CARS 2 Thanks for nothing, Larry the Cable Guy.

A MESSY MÉLANGE of spy flicks, Herbie the Love Bug race movies, and racing videogame bombast, Cars 2 plops a greasy little oil stain on Pixar's previously shiny name. This from a fan of 2006's Cars, a rather maligned and sweet little picture that never got the love it deserved. Pixar's newest is officially the redheaded stepchild in a family with impeccable breeding. Cars 2 is a product of the worst kind of group-think—a chop-shop jalopy vrooming all over the track with Larry the Cable Guy steering.

Cars was a touching nostalgia trip down Route 66. It had funny characters, beautiful scenery, some heartstring pullers about friends and family and remembering roadside America—it was a small picture, perfectly comfortable in its limited reach. Meanwhile Cars 2 decides to do it up big with globetrotting and decadent settings and important lessons, which scream things like, "Ain't our dependence on fossil fuels scary, kids?" Uh, ka-chow? It certainly attempts to be fun, with a kajillion sight gags and puns and Larry the Cable Guy trying to be likeable, but the damn flick's still preaching about peak oil for chrissakes.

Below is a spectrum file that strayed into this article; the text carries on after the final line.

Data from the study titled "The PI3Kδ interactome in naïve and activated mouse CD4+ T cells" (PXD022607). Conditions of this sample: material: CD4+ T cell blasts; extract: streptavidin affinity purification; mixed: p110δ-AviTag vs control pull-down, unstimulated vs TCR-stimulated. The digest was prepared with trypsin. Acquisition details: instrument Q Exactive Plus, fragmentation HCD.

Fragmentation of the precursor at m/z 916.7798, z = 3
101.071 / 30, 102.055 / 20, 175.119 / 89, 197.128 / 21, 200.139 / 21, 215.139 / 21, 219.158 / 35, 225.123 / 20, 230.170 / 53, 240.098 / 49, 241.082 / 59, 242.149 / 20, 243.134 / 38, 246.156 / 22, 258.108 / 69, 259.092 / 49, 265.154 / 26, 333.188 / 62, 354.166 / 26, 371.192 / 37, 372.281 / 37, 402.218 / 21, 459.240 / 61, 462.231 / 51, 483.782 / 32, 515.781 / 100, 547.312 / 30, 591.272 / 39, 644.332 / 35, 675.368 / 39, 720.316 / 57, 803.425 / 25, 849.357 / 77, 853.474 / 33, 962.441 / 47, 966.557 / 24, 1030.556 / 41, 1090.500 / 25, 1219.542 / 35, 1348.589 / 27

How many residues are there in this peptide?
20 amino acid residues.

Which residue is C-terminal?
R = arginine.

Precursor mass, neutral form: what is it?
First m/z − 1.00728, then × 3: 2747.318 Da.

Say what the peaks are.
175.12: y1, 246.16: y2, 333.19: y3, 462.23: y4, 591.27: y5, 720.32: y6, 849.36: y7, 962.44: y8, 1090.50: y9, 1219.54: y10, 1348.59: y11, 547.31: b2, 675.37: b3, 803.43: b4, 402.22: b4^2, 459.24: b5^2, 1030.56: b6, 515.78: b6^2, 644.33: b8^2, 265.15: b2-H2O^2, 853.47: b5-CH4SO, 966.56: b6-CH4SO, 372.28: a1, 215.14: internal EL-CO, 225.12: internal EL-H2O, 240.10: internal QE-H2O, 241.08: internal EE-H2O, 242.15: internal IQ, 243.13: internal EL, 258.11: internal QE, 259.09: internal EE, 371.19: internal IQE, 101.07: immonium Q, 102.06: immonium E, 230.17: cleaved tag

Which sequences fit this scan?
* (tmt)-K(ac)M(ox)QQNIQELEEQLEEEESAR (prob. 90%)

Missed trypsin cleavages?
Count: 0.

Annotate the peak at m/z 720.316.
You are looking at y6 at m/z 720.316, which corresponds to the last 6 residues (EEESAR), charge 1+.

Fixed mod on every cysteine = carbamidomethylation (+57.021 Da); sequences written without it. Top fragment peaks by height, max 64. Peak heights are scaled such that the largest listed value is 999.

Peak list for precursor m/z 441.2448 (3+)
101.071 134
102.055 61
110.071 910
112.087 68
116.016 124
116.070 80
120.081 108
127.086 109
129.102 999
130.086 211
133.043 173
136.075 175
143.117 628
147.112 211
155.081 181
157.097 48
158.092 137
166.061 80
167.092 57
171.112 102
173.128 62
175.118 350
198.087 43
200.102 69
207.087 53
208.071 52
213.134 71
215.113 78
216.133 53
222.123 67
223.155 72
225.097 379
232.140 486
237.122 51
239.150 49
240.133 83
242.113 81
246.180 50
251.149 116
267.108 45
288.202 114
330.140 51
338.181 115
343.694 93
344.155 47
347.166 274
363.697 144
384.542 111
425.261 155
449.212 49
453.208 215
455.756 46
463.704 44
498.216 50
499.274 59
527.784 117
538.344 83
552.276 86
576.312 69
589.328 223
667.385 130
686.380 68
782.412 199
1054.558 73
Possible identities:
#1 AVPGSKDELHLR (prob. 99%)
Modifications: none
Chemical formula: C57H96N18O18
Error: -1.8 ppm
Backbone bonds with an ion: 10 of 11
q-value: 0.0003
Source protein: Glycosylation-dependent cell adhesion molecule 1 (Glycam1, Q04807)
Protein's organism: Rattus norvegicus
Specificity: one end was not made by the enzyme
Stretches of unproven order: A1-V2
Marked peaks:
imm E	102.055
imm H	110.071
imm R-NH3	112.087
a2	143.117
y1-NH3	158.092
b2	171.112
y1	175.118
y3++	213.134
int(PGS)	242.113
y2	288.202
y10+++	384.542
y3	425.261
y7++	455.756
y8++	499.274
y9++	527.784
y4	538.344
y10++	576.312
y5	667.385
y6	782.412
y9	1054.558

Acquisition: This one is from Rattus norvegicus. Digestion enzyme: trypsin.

The gist: Lightning McQueen (voiced by Owen Wilson) enters a globe-spanning race sponsored by a renewable energy company. Tagging along is his embarrassing best friend Mater (Cable Guy), a mentally challenged tow truck. Meanwhile, secret agent Finn McMissile (Michael Caine) is on the hunt for the identity of a saboteur of the Grand Prix, a mission in which Mater gets unwittingly involved. Mater's story is pretty similar to Cars 2's failure: Small-town rube gets lost in a whirl of flashy cars and slick homages, losing the quality that originally made it enjoyable.